Dear Mom and Dad,
I love you and I want you to be around forever, but we need to talk about this whole getting older thing, and there are a few things I need you need to know.
- I want us to make as many memories as possible when we’re together. Years from now, I will not remember how long the dishes sat undone. I will remember you reading books with my daughter, and making funny animal noises.
- I need you to get rid of stuff as you age. I’m afraid that if there’s too much for me to sort through, important things will get lost in the shuffle. If there are things you want me to have, give them to me now, or tell me about them. I want to hear stories about family heirlooms, your old toys and your favorite Christmas tree ornaments. I want to put important things in a place of honor in my home while we can both enjoy them together.
- I need you to ask for help. It’s not shameful or weak to ask for help as you get older, it’s a sign of intelligence and adaptability. You’re still my parent, and you taught me to use a spoon, so I’m hardly in a position to judge. Getting a hand with cleaning, cooking, driving or other tasks when they get hard will make you less likely to get hurt. Injuries and accidents will make you less independent, and will be scary for me and others who love you. I don’t want to see you hurt.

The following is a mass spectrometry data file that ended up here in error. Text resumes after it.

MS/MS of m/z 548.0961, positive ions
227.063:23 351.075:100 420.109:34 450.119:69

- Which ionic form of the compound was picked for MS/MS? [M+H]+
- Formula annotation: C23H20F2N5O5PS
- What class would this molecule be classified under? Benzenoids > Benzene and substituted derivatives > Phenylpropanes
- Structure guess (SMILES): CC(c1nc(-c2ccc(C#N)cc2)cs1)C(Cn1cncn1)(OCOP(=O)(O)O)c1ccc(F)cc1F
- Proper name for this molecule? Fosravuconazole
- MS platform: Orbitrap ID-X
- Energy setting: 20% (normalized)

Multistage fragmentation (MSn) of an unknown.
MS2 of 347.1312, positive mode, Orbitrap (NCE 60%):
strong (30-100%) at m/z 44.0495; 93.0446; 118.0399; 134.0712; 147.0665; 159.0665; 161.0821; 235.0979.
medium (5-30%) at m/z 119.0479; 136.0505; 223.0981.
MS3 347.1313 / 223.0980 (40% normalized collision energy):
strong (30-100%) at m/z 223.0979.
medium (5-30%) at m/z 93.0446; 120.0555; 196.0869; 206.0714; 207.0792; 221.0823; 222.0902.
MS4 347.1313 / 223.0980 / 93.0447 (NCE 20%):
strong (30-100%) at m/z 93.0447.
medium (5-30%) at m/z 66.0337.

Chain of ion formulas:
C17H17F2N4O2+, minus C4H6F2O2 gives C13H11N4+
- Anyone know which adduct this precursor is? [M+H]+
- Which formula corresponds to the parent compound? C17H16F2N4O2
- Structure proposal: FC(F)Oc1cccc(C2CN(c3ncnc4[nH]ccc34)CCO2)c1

- I need you to figure out about the health care you want at end-of-life, and write that down in an Advance Directive. I need you to educate yourself, and tell me, about how to take care of you if you can’t speak for yourself, including the tough stuff, like hydration and nutrition during the dying process. I want to know if you want to die at home or in the hospital. I will be devastated during this time. I need you to remove any guilt or uncertainty so I can focus on spending as much time with you as I can.
- I need you to tell me what you want after death. Tell me if you want to be an organ donor, and plans for your remains. Do you want to be buried? Cremated? Shot off in a firework? I want to know what songs you want at your funeral and your favorite charity for memorial contributions. I may not remember everything you tell me, so I’d like you to write as much down as possible and tell me where you keep those documents so I don’t have to search for them.
- I need you to make sure everyone is on the same page. My sister needs to know this stuff too, and any other family members who might want to be involved in making decisions. I will need the support of my family during this time, so I don’t want to end up arguing about what you would have wanted. It’s very important to me that your wishes are honored, so I will fight for you, but I don’t want to.